Day trip around the Yorkshire Sculpture Triangle

Here’s how you can get around the Triangle venues in a single day on public transport!

On a crisp and bright January day we set out from Leeds. Travelling on a Friday (please note: public transport times will vary – check www.wymetro.com for up-to-date timetables), we took a train from Leeds Station at 9.21am and arrived into Wakefield Westgate just after 9.30am.

We decided to start with the Yorkshire Sculpture Park and work our way back to Leeds. To get there you need to catch the 96 bus (operated by Globe Travel) from Wakefield Bus Station (stand 18), just a short ten minute walk from Westgate.

The bus journey takes around 30 minutes, and drops you right at the entrance to the Yorkshire Sculpture Park Centre (we caught the 10am bus, and arrived at YSP at 10.33am). We were welcomed by spectacular views, and with the park only just opening at 10am, we had the place almost all to ourselves!

One of the first works to greet you in the open air is Not Vital’s striking stainless steel ‘Pelvis’, and just beyond you can see an impressive selection of large-scale Henry Moore bronzes.

We spent about three hours at the YSP, including a pause for lunch at the café. Our first stop was Beyond Boundaries: Art by Email in the newly-refurbished Bothy Gallery, a compelling exhibition of work by artists from across the Middle East and North Africa, who submitted work electronically as a means to transcend travel restrictions. We then made our way to the powerful James Webb sound installation We Listen for the Future in the Chapel, taking in some of the open-air sculptures on the way.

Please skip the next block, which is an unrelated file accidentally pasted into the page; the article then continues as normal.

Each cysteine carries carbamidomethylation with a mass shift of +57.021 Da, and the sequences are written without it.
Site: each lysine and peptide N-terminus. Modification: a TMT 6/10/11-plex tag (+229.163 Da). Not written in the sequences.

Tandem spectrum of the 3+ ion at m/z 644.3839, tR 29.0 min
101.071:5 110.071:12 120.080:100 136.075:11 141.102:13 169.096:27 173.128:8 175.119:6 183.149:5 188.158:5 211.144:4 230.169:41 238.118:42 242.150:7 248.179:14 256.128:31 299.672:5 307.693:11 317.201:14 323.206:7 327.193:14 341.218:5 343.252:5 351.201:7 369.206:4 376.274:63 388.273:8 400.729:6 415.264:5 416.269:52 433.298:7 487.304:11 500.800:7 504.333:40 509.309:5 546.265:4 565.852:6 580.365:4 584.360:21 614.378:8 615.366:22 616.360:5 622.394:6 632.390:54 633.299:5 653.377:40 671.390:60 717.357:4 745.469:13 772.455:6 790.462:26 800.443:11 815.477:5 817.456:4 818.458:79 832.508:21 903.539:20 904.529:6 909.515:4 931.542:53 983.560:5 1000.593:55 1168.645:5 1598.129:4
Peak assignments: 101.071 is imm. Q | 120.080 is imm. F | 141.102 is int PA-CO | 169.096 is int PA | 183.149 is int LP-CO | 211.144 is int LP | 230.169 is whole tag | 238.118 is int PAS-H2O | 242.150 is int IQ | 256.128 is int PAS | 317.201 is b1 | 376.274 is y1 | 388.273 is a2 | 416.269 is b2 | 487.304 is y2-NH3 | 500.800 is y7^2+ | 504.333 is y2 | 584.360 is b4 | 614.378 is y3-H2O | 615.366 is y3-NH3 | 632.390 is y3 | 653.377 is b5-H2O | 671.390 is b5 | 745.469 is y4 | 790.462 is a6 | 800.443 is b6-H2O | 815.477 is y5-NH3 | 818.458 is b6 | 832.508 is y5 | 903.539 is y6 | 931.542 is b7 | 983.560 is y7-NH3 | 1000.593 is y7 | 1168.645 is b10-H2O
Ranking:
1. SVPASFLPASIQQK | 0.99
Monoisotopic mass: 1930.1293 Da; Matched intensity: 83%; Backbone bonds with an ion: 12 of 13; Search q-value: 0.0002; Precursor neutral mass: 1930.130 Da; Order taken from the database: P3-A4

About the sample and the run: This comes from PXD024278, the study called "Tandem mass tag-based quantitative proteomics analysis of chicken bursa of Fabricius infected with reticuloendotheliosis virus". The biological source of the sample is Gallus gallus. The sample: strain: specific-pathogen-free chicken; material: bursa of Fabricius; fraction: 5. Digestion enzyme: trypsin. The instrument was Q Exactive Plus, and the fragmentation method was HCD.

On our way back to the YSP Centre for lunch, we stopped at the James Turrell Deer Shelter Skyspace for a meditative moment, and said hello to the sheep, as we navigated our way back through the Henry Moores.

After our lunch, we took in the Angela Harding exhibition Flights of Memory in the Centre, a beautiful display of elegant prints depicting British wildlife.

The 96 bus picked us up again outside the Centre at 1.33pm, and we arrived at The Hepworth Wakefield just before 2pm. Instead of travelling back to the bus station, you can get off at an earlier stop just outside the Hepworth.

Currently dominating the galleries is The Hepworth Prize for Sculpture, an awe-inspiring showcase of contemporary sculpture, in all its richness and diversity. We took some time to visit the works by the four shortlisted artists – scrambled underneath Phyllida Barlow’s imposing ‘Screestage’ structure, left our mark on a David Medalla tapestry, stepped through Steven Claydon’s citronella scented curtains, and scrutinized the myriad materials in Helen Marten’s complex sculptures.

There was also time to peruse the exhibition Anthea Hamilton Reimagines Kettle’s Yard, and some works from the excellent Wakefield collection.

Onto the last leg of our journey! We took a train at 3.51pm from nearby Wakefield Kirkgate station, getting in to Leeds just before 4.30pm. Our next stop was the Henry Moore Institute, which is centrally located on The Headrow in Leeds City Centre, a short walk from Leeds train station. It’s currently impossible to miss due to the five-and-a-half-metre tall ‘King Kong’ sculpture that’s standing guard in front of its granite edifice.

With the galleries closing at 5.30pm, we had enough time to tour the City Sculpture Projects 1972 exhibition. Rich in archival material, maquettes and models, the exhibition takes an in-depth look at an ambitious project that set out to place works of modern sculpture in public urban spaces.

If you’d like to make a day trip around the venues you can find more information about what’s on at the links below and plan your sculpture adventure!

Yorkshire Sculpture Park

The Hepworth Wakefield

Henry Moore Institute

Leeds Art Gallery (currently closed for essential roof repairs, reopening October 2017)

West Yorkshire Metro